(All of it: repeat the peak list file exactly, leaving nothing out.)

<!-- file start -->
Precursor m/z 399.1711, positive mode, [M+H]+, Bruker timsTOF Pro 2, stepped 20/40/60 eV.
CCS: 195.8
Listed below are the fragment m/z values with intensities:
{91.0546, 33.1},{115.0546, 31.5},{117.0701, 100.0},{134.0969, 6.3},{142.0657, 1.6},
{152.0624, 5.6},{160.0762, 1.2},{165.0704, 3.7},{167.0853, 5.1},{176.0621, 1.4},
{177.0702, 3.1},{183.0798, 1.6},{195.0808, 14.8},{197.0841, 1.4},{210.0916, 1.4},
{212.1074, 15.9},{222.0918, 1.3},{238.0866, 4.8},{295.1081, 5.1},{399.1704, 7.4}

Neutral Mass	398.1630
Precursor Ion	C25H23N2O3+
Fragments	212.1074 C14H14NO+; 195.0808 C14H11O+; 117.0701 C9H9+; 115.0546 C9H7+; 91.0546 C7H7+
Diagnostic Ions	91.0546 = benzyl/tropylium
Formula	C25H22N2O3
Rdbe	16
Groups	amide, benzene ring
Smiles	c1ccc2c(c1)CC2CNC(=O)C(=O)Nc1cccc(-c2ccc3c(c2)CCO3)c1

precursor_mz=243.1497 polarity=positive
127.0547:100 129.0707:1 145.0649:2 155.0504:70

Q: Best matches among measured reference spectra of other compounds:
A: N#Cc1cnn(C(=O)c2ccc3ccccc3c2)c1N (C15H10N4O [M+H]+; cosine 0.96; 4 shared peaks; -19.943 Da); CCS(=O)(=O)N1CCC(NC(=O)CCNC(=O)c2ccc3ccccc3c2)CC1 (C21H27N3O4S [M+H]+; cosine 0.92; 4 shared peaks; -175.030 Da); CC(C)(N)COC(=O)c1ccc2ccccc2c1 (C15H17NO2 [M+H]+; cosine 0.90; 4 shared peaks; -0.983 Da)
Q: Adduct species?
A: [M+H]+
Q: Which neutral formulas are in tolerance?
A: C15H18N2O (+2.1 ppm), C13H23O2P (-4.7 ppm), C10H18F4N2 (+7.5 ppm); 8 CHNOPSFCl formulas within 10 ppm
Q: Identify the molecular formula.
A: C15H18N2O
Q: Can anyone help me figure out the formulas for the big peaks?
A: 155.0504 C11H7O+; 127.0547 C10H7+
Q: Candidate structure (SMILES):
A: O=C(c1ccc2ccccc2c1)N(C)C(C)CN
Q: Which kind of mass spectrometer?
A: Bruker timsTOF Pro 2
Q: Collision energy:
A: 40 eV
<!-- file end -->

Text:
Precursor m/z 399.1711, positive mode, [M+H]+, Bruker timsTOF Pro 2, stepped 20/40/60 eV.
CCS: 195.8
Listed below are the fragment m/z values with intensities:
{91.0546, 33.1},{115.0546, 31.5},{117.0701, 100.0},{134.0969, 6.3},{142.0657, 1.6},
{152.0624, 5.6},{160.0762, 1.2},{165.0704, 3.7},{167.0853, 5.1},{176.0621, 1.4},
{177.0702, 3.1},{183.0798, 1.6},{195.0808, 14.8},{197.0841, 1.4},{210.0916, 1.4},
{212.1074, 15.9},{222.0918, 1.3},{238.0866, 4.8},{295.1081, 5.1},{399.1704, 7.4}

Neutral Mass	398.1630
Precursor Ion	C25H23N2O3+
Fragments	212.1074 C14H14NO+; 195.0808 C14H11O+; 117.0701 C9H9+; 115.0546 C9H7+; 91.0546 C7H7+
Diagnostic Ions	91.0546 = benzyl/tropylium
Formula	C25H22N2O3
Rdbe	16
Groups	amide, benzene ring
Smiles	c1ccc2c(c1)CC2CNC(=O)C(=O)Nc1cccc(-c2ccc3c(c2)CCO3)c1

precursor_mz=243.1497 polarity=positive
127.0547:100 129.0707:1 145.0649:2 155.0504:70

Q: Best matches among measured reference spectra of other compounds:
A: N#Cc1cnn(C(=O)c2ccc3ccccc3c2)c1N (C15H10N4O [M+H]+; cosine 0.96; 4 shared peaks; -19.943 Da); CCS(=O)(=O)N1CCC(NC(=O)CCNC(=O)c2ccc3ccccc3c2)CC1 (C21H27N3O4S [M+H]+; cosine 0.92; 4 shared peaks; -175.030 Da); CC(C)(N)COC(=O)c1ccc2ccccc2c1 (C15H17NO2 [M+H]+; cosine 0.90; 4 shared peaks; -0.983 Da)
Q: Adduct species?
A: [M+H]+
Q: Which neutral formulas are in tolerance?
A: C15H18N2O (+2.1 ppm), C13H23O2P (-4.7 ppm), C10H18F4N2 (+7.5 ppm); 8 CHNOPSFCl formulas within 10 ppm
Q: Identify the molecular formula.
A: C15H18N2O
Q: Can anyone help me figure out the formulas for the big peaks?
A: 155.0504 C11H7O+; 127.0547 C10H7+
Q: Candidate structure (SMILES):
A: O=C(c1ccc2ccccc2c1)N(C)C(C)CN
Q: Which kind of mass spectrometer?
A: Bruker timsTOF Pro 2
Q: Collision energy:
A: 40 eV